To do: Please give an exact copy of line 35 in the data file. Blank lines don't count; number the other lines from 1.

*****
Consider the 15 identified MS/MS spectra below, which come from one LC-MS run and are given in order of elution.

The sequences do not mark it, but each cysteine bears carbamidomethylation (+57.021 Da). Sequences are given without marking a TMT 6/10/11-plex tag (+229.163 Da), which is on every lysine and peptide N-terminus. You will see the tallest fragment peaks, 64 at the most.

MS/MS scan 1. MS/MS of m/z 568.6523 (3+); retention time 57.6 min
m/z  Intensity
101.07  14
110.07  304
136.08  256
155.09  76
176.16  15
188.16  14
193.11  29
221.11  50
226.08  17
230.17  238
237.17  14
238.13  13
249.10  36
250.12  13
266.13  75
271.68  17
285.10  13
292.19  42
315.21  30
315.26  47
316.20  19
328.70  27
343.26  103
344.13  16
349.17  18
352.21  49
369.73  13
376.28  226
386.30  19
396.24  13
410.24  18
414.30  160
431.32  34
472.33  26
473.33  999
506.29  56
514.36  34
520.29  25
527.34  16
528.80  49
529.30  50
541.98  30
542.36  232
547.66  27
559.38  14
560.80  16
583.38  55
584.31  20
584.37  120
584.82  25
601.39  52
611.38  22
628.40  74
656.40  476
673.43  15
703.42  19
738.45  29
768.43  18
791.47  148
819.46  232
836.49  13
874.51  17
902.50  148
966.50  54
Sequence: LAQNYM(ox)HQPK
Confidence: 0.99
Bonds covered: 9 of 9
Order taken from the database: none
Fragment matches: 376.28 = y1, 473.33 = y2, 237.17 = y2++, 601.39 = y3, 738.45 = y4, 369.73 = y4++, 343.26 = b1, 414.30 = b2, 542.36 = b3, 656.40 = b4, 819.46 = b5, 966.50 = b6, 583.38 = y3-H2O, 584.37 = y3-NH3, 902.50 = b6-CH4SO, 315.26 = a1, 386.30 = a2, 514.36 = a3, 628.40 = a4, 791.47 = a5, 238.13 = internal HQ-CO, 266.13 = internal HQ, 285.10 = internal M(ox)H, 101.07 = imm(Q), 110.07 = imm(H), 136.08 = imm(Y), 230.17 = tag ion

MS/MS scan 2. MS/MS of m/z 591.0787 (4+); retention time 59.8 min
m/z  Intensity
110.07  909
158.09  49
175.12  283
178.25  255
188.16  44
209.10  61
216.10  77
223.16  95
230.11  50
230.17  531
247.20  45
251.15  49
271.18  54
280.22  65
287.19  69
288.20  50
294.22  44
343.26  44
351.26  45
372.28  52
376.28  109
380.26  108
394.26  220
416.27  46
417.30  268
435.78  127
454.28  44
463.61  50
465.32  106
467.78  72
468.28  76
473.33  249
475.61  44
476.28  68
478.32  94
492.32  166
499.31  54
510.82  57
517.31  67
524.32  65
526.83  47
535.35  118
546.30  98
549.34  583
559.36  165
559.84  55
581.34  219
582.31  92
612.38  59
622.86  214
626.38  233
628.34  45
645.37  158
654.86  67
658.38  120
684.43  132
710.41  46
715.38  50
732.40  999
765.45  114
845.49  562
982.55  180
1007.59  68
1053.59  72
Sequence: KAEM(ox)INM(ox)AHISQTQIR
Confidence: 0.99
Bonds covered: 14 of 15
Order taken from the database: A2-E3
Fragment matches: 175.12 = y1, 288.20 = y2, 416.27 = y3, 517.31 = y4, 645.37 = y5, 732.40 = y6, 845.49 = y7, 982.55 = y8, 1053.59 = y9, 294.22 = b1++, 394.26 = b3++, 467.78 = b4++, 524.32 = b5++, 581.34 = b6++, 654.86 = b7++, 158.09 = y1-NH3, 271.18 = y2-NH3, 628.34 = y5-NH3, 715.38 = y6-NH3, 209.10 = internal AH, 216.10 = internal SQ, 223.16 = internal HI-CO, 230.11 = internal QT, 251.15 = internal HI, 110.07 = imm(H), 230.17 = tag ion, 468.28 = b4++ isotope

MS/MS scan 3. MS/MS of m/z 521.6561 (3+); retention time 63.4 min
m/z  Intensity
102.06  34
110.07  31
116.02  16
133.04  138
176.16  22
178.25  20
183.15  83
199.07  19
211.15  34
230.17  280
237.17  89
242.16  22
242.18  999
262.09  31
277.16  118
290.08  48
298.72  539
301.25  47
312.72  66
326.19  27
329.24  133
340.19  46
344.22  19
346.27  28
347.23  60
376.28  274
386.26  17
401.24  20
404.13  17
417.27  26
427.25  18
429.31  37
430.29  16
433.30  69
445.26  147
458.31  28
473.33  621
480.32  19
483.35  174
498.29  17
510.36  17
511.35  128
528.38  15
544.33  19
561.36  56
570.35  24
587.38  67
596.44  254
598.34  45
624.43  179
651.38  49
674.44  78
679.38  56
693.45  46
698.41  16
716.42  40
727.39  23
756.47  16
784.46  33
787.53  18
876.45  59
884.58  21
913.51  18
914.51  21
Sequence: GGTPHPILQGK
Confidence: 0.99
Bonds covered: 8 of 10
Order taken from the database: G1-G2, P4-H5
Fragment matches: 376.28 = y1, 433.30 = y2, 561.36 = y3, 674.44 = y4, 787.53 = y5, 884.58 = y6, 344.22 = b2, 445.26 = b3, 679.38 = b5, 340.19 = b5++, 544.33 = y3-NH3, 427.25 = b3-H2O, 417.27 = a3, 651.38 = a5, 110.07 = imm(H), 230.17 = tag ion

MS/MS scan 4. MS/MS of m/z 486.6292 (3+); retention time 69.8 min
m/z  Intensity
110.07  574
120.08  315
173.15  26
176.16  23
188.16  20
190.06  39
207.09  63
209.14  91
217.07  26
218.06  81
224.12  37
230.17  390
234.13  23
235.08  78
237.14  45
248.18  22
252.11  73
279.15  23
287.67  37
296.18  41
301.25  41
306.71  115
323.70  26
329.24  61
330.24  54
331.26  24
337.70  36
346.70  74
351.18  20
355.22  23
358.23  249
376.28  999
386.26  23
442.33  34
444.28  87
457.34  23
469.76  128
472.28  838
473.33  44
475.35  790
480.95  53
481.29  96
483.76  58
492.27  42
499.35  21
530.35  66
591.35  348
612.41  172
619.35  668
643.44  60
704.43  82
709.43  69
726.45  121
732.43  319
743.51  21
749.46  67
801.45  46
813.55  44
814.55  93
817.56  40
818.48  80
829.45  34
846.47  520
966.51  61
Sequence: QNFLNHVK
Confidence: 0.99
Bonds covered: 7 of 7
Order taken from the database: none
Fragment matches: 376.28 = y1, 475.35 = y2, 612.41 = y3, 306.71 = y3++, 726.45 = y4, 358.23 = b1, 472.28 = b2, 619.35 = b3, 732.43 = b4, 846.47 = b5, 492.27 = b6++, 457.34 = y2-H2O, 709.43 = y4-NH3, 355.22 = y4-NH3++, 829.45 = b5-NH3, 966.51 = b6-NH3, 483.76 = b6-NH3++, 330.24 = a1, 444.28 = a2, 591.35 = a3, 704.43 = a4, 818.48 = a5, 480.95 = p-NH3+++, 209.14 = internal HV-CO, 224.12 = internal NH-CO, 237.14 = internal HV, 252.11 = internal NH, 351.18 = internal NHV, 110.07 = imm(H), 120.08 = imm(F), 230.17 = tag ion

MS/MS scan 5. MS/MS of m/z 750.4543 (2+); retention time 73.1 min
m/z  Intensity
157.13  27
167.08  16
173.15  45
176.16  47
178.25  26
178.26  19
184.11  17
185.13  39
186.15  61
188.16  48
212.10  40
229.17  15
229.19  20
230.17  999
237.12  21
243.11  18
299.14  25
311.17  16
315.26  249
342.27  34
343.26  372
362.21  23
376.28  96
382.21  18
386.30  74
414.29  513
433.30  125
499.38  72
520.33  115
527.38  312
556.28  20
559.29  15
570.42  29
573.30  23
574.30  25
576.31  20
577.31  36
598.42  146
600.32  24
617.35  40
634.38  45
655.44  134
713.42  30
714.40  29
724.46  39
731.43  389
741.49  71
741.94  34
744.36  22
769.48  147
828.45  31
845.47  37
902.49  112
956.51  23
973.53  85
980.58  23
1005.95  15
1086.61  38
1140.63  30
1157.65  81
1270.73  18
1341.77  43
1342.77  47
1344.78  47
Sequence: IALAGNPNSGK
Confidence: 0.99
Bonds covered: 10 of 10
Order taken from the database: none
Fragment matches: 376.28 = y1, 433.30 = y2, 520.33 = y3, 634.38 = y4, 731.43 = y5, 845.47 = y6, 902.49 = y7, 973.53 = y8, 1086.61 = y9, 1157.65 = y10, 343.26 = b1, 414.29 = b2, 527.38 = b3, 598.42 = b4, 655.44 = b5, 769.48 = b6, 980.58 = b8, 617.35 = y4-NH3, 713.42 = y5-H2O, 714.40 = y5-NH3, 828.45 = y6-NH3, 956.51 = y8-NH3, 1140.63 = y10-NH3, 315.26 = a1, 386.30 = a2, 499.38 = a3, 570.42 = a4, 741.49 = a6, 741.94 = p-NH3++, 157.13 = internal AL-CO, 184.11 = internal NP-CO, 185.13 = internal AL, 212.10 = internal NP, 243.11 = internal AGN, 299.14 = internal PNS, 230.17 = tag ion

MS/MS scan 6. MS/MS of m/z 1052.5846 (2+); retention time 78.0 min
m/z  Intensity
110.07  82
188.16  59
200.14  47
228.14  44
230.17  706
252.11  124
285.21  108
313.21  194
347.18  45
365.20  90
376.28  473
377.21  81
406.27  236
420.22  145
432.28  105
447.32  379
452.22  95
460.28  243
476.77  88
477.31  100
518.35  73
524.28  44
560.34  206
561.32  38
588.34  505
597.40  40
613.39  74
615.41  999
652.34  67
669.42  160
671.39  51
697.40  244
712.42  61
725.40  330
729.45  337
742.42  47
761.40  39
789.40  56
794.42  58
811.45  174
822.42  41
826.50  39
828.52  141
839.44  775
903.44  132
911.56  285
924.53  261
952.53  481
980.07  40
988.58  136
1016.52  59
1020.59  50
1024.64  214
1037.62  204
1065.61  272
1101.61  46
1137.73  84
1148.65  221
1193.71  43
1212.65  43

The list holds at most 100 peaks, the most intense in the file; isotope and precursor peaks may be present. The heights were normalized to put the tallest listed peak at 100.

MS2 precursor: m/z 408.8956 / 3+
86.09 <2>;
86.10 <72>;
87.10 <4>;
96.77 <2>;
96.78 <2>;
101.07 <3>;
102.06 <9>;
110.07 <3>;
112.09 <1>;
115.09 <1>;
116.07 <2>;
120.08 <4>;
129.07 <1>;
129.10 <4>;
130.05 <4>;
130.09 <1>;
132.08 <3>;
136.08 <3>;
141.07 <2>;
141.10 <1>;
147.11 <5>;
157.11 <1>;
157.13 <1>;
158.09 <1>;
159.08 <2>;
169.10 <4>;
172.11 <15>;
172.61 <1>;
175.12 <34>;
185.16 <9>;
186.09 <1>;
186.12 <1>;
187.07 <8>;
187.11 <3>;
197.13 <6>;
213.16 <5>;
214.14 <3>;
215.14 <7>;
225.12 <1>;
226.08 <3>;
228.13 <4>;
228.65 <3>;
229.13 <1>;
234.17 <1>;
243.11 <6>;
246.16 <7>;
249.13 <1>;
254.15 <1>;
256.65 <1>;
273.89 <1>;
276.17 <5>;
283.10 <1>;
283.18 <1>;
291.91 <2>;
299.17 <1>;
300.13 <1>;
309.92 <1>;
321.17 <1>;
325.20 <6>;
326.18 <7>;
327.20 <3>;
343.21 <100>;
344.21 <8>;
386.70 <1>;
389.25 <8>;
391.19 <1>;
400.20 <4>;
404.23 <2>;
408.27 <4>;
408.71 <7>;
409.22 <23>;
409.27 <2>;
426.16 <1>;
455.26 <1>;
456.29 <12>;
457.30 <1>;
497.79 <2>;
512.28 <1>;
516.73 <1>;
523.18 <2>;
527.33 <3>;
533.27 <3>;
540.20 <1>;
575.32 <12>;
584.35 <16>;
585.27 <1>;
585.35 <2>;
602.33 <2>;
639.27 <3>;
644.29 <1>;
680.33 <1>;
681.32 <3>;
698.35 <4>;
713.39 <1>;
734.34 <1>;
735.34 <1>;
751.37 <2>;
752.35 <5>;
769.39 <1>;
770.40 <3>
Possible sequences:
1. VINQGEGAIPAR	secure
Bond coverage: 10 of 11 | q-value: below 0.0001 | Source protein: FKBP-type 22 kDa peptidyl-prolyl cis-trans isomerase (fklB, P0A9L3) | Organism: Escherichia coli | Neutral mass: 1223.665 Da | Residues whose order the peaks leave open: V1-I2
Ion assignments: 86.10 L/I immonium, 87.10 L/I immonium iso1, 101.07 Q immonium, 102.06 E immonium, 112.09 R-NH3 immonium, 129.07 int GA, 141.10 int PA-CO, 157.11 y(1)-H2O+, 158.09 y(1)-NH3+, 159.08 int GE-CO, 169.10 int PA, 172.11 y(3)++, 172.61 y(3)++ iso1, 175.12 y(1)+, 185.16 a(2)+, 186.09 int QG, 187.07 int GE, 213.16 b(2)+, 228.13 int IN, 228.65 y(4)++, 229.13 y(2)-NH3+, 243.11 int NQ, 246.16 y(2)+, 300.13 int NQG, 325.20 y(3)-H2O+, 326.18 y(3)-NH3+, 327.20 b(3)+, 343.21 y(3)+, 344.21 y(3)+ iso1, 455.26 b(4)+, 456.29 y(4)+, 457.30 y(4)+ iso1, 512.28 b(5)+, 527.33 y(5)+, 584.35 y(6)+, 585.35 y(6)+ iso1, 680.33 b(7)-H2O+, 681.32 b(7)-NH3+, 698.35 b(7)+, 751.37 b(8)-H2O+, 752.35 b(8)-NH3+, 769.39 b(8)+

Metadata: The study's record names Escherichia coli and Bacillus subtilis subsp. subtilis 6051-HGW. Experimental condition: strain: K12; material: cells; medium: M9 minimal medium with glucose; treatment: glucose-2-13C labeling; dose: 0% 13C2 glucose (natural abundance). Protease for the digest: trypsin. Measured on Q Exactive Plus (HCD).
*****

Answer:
410.24  18